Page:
|Publication number||US6355881 B1|
|Application number||US 08/850,470|
|Publication date||Mar 12, 2002|
|Filing date||May 5, 1997|
|Priority date||May 5, 1997|
|Publication number||08850470, 850470, US 6355881 B1, US 6355881B1, US-B1-6355881, US6355881 B1, US6355881B1|
|Inventors||Brant P. Braeges, David A. Rich|
|Original Assignee||Brant P. Braeges, David A. Rich|
|Export Citation||BiBTeX, EndNote, RefMan|
|Patent Citations (13), Referenced by (20), Classifications (13), Legal Events (3)|
|External Links: USPTO, USPTO Assignment, Espacenet|
This invention relates generally to a method for creating a seal and/or an internal dam between an electronic and/or optical component mounted on a circuit board assembly and an enclosure housing, and to provide an integral sealing member for use in creating said seal and/or internal dam. More particularly, this invention is directed to the use of an integral sealing member, such as a gasket, exhibiting mechanical, physical, and thermal properties which enables the enclosure housing to be filled with a flowing encapsulation compound while inhibiting the blockage or leakage of encapsulating compound through access holes located in the housing prior to and during the curing of the encapsulation compound.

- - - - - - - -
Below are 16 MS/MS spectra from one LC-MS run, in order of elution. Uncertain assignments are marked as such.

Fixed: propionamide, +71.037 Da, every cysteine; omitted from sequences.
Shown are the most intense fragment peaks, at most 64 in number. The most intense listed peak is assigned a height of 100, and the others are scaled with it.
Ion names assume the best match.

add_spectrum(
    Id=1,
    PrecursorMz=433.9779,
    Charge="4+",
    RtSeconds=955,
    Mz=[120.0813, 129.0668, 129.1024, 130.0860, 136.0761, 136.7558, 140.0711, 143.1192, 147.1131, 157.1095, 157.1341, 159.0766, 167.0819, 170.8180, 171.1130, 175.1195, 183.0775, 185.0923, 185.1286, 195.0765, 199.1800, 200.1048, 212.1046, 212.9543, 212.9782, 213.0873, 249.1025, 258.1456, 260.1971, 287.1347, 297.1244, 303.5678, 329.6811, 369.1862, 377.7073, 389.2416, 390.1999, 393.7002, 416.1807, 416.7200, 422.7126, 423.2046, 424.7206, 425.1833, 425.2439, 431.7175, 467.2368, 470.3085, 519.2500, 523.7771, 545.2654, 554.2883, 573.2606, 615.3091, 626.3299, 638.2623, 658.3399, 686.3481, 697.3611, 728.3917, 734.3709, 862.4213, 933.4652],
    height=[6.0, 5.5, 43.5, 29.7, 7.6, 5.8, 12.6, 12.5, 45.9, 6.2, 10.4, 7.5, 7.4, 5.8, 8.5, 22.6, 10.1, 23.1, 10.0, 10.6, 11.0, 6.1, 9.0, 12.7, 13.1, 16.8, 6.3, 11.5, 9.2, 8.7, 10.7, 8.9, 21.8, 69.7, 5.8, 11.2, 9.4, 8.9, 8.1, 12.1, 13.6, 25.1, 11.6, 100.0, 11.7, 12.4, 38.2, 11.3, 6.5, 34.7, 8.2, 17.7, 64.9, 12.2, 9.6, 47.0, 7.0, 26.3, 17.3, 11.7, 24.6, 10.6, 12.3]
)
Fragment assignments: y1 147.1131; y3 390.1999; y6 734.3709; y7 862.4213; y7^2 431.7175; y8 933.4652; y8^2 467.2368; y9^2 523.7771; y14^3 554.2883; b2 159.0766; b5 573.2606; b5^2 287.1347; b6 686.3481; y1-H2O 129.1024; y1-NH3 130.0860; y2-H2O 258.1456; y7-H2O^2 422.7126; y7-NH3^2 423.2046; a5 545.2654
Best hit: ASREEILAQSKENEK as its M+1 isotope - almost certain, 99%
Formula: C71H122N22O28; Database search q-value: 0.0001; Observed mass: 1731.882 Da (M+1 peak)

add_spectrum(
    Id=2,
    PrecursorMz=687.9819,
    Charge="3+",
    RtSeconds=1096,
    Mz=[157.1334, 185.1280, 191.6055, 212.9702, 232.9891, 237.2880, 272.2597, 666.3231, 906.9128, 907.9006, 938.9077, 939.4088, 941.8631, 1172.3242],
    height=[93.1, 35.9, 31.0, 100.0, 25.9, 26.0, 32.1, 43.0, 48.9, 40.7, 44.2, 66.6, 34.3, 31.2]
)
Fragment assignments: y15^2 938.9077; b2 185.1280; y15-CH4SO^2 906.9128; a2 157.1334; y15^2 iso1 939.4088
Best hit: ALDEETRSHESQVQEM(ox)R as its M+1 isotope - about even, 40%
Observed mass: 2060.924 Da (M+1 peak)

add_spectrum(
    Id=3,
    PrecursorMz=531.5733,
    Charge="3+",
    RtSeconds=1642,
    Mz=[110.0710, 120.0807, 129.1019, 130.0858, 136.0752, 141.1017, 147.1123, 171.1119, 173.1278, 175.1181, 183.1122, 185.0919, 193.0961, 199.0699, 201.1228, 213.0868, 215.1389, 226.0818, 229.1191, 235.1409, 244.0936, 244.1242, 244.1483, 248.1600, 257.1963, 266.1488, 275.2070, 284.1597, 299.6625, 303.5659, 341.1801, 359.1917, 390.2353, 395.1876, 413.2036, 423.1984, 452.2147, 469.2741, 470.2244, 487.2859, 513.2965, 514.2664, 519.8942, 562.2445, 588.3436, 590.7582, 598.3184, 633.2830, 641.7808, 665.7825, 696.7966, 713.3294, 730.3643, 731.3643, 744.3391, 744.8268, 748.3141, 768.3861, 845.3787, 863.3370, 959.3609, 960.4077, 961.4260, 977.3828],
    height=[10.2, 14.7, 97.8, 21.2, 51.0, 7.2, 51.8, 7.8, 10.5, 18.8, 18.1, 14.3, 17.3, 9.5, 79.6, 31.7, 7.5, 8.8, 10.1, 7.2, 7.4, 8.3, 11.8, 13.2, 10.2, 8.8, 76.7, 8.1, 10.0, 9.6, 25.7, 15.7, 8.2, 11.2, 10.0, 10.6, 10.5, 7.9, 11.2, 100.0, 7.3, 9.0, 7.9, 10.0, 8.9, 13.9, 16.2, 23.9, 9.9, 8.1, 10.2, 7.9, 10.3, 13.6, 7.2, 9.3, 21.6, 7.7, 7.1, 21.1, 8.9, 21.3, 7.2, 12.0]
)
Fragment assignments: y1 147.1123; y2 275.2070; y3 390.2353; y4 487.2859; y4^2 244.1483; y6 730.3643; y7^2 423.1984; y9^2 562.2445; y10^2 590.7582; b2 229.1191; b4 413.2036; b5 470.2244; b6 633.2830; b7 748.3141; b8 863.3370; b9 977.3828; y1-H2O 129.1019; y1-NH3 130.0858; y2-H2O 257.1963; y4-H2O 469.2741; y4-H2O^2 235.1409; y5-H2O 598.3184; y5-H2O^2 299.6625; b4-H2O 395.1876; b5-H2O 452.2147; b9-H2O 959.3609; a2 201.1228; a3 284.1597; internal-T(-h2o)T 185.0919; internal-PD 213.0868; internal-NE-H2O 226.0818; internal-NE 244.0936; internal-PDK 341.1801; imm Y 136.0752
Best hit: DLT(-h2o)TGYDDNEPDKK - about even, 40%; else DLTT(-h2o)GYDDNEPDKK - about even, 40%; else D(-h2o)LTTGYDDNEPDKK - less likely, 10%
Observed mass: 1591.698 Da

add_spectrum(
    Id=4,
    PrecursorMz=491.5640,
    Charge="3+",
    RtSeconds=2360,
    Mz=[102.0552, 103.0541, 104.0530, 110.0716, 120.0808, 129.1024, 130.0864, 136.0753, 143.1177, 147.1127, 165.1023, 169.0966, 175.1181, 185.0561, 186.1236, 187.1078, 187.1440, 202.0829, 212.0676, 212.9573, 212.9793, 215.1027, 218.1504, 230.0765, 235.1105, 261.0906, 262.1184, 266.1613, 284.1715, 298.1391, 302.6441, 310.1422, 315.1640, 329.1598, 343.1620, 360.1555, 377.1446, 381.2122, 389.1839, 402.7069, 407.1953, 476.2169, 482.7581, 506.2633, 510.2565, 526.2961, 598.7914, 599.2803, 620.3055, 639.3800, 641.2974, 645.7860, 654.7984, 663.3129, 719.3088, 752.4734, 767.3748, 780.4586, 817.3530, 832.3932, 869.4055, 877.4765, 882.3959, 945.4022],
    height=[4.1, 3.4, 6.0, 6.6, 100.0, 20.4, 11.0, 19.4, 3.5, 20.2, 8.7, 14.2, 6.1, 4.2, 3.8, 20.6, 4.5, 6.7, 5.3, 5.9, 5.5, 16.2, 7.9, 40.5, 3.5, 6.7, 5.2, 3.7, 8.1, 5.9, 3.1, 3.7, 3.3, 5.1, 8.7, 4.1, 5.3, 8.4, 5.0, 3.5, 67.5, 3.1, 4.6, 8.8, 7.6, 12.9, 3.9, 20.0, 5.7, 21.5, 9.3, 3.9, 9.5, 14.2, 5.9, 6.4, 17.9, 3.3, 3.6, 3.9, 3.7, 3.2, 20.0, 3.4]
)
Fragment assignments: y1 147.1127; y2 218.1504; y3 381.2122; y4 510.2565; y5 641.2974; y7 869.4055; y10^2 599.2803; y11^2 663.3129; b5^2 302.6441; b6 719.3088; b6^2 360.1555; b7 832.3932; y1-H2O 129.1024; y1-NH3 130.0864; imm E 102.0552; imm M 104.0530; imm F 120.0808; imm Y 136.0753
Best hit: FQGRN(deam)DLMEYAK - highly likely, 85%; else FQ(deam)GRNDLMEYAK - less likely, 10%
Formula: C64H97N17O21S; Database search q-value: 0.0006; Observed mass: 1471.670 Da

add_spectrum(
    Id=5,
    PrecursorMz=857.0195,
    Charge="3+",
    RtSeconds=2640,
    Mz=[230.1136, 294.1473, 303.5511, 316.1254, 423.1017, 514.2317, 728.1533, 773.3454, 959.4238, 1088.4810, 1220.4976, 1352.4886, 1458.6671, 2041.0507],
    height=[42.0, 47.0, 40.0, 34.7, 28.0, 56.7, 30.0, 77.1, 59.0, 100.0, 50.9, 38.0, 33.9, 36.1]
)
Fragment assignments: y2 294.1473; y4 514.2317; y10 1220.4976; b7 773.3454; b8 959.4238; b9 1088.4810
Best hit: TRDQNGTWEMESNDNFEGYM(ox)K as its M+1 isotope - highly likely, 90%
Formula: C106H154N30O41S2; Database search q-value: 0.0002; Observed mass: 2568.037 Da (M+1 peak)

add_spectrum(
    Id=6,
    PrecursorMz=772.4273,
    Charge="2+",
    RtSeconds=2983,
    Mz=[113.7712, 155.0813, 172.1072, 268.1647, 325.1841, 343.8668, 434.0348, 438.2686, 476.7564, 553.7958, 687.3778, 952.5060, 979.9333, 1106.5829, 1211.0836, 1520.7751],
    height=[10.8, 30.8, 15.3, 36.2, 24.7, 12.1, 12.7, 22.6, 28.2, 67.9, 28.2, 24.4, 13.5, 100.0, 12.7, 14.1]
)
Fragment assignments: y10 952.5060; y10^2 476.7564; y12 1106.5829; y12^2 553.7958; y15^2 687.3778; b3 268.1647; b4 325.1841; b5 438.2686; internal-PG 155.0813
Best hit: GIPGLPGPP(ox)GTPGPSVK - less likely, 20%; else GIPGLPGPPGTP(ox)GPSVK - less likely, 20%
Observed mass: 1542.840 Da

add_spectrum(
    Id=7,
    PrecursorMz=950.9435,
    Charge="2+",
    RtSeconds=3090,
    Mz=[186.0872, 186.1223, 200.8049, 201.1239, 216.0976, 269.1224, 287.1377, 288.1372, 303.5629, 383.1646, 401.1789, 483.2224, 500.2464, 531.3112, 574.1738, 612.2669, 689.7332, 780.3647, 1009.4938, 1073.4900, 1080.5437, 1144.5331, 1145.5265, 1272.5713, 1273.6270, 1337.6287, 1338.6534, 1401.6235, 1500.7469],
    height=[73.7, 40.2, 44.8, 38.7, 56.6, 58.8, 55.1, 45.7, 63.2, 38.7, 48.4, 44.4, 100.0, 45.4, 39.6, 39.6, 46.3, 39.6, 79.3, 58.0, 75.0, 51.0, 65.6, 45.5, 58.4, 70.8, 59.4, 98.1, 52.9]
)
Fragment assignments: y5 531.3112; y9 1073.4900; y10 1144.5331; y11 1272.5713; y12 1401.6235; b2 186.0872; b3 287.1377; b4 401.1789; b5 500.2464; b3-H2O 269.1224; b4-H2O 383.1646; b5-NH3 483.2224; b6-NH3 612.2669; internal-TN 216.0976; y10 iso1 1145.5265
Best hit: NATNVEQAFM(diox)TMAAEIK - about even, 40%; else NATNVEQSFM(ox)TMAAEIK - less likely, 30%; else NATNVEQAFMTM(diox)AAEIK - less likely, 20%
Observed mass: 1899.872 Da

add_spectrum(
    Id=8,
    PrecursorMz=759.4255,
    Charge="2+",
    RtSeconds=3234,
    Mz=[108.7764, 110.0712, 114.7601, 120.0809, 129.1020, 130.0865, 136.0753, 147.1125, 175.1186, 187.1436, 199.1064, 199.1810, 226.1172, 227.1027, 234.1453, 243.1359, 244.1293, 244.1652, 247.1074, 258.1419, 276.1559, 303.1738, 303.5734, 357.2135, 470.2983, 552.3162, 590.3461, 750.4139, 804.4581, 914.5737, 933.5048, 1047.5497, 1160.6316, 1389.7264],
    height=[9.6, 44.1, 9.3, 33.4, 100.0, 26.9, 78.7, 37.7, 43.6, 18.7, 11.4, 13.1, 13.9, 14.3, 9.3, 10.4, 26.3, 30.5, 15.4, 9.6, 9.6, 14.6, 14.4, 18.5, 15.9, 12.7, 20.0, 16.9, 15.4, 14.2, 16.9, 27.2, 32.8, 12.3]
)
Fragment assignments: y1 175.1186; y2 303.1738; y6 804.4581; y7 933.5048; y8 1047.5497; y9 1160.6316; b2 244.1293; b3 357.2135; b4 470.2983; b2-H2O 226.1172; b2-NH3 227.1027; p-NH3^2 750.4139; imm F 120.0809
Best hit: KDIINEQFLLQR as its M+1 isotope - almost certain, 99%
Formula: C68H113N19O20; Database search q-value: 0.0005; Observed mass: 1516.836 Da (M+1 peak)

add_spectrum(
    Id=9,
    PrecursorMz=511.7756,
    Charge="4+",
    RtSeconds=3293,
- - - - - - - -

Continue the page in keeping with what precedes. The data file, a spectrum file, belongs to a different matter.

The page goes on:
The manufacture of electronic packages or assemblies comprising a semiconductive element or an electronic component sealed to and encapsulated within a housing filled with a liquid encapsulation material, said material commonly consisting of a thermosetting organic polymer, which is subsequently cured to a solid, is well known in the art. U.S. Pat. Nos. 3,469,148 (Lund), U.S. Pat. No. 3,801,728 (Gallo, Jr. et al.), and U.S. Pat. No. 4,697,203 (Sakai et al) are illustrative of such devices. Lund is particularly instructive describing the basic features in the design of such devices. The patent concerns an integrated circuit assembly in which a semiconductive element is attached to a circuit board and wire bonded into the circuit on the board, with the resultant assembly being encapsulated in an organic plastic. Means are provided to isolate the enclosing plastic material from the filamentary wire bonds interconnecting the semiconductive element and the electrical surface. As illustrated there, a ceramic or plastic cover is bonded to the circuit board by means of an adhesive to isolate that portion of the circuit board enclosed within the cover such that the encapsulating plastic filling material cannot contact the surface portion of the circuit board within the cover. The bonding material is stated to be a low melting glass or an organic adhesive.